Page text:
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Biophysics and development. Project Leader : Arezki Boudaoud.


Les Membres de l’Equipe - Team Members

Chercheurs :

  • Arezki BOUDAOUD ENS, PU (Chef d’équipe - Team Leader)
  • Pradeep DAS ENS, MC
  • Olivier HAMMANT INRA, CR

Contractuel :

  • Vincent MIRABET CNRS, PostDoc



Our team combines biological, physical and computational approaches to address the development of plants. The development of a multicellular organism relies on both the progressive restriction of cell potentials into specific fates and the changes in the shape of cells and tissues leading to stereotypical morphological phenotypes. While molecular and genetic studies have been highly successful in explaining the cellular basis of development and the role of biochemical gradients in coordinating cell fate, understanding how shape is generated and serves as a template for differentiation remains a central challenge in developmental biology. Indeed, shape is imposed by structural elements, so that an investigation of morphogenesis must address how these elements are controlled at the cell level, and how the mechanical properties of these elements lead to specific growth patterns. In the soft tissues of animals, shape is imposed by the cytoskeleton, adherent junctions, and the extracellular matrix, while in plants, shape is mostly determined by the extracellular matrix (cell walls). Therefore plants appear as perfectly suited for an investigation of the mechanical basis of morphogenesis.

We focus our efforts on the Arabidopsis shoot apical meristem (SAM), which contains a population of dividing, undifferentiated stem cells that is maintained for the life of the plant. Founder cells on the flanks of the SAM give rise to flowers, which themselves give rise to organs such as sepals, petals, stamens and carpels. Although extensive genetic analyses have helped identify a highly conserved network of genes involved in patterning the SAM and in the control of floral identity within emerging primordia, the mechanisms that determine the positioning of these organs are not fully understood. The accepted scenario is that phyllotaxis and floral symmetry are regulated by cell-cell signalling (e.g. by peptides, hormones or lipids), with the plant hormone auxin almost certainly being a key player, though direct evidence is extremely limited in the flower. In addition, we have recently showed that mechanical signals are required for certain morphogenetic events, such as boundary formation. Thus organ initiation in the flower might be regulated by a feed-forward mechanism involving signalling as well as physical forces.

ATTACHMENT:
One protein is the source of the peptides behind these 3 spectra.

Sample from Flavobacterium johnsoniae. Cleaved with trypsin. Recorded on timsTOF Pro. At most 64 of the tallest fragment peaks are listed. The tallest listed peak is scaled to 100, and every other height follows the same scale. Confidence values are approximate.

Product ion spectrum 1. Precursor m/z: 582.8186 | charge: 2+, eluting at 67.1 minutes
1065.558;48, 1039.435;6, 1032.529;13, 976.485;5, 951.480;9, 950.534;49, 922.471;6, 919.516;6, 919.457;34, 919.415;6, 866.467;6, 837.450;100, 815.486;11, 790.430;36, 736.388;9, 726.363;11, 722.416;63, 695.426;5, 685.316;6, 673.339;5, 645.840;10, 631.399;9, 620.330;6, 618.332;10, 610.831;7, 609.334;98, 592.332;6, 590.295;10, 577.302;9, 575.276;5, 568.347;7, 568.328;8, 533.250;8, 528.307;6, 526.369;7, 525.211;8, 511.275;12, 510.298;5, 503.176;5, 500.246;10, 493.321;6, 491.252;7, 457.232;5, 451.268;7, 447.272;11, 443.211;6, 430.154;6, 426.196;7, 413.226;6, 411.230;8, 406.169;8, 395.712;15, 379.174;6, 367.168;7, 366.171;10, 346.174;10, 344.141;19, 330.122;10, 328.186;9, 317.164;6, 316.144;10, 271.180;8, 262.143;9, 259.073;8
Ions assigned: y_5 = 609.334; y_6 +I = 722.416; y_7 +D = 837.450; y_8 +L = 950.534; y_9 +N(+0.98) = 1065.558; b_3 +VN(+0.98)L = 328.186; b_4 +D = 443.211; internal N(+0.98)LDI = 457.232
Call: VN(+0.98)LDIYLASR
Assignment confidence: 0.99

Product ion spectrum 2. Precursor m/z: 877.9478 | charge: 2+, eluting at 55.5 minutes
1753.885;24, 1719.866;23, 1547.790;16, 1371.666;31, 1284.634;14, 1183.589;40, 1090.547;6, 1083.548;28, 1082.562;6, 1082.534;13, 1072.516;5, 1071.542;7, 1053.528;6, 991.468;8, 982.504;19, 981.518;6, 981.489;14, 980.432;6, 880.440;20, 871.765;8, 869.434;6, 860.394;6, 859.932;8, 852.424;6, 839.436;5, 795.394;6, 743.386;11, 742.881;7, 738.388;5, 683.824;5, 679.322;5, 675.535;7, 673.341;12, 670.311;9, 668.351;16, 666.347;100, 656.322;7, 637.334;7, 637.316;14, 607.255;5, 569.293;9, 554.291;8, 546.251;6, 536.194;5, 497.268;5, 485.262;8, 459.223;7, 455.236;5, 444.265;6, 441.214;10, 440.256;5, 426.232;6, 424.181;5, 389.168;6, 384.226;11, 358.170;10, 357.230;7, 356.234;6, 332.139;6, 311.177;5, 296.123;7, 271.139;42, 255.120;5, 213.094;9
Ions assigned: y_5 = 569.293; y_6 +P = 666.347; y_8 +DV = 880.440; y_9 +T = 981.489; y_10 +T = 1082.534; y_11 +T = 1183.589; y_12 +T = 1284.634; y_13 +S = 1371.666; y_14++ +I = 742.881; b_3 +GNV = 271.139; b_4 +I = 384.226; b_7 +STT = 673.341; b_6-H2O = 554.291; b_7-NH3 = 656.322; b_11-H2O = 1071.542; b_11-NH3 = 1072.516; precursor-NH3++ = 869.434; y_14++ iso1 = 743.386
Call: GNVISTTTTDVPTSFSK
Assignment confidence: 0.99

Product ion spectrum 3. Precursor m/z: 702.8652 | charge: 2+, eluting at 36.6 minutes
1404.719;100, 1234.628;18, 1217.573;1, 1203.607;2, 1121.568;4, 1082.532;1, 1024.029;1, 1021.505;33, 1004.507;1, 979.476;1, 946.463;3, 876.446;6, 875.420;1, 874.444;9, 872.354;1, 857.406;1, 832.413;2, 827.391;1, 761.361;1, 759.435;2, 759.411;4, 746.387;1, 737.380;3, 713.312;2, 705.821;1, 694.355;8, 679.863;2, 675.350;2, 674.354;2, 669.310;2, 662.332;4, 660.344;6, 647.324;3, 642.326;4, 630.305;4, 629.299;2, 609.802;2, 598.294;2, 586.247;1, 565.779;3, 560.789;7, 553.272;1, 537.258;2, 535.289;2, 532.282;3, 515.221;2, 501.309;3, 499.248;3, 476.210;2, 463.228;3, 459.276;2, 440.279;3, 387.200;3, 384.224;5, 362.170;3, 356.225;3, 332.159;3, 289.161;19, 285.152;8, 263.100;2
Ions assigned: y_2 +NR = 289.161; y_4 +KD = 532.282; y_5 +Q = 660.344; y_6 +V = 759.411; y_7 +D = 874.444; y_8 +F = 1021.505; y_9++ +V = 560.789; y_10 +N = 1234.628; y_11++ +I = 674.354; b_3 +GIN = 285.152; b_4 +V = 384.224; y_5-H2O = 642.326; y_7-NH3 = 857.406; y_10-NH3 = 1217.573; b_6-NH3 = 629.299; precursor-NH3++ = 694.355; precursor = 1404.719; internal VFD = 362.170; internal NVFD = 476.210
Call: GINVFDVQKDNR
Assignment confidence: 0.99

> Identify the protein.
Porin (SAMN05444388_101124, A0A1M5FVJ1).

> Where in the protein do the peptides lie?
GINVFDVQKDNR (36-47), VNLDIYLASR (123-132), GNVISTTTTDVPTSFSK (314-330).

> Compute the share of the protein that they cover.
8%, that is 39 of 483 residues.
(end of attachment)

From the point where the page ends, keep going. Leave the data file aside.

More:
It is clear that organs are shaped via coordinated growth of the plant. Two parameters – growth rate and growth anisotropy – are sufficient to characterise shape changes. On the one hand, it is believed that plant cell growth is driven by internal turgor pressure (up to 10 bars), and limited by the ability of the cell wall to yield to this pressure. Wall loosening and the associated growth rate are controlled by a large number of cellular processes. On the other hand, growth anisotropy is determined by the direction of the highly oriented cellulose microfibrils that are embedded in the cell wall. This architecture depends mainly on the cytoskeleton : in particular, cortical microtubules (MTs) are thought to guide the movement of cellulose synthase complexes and thus to indirectly control growth anisotropy. Two of our main aims are to quantify growth and understand its genetic regulation. More generally, our work will help clarify the links between cellular behaviour and macroscopic morphological phenotypes.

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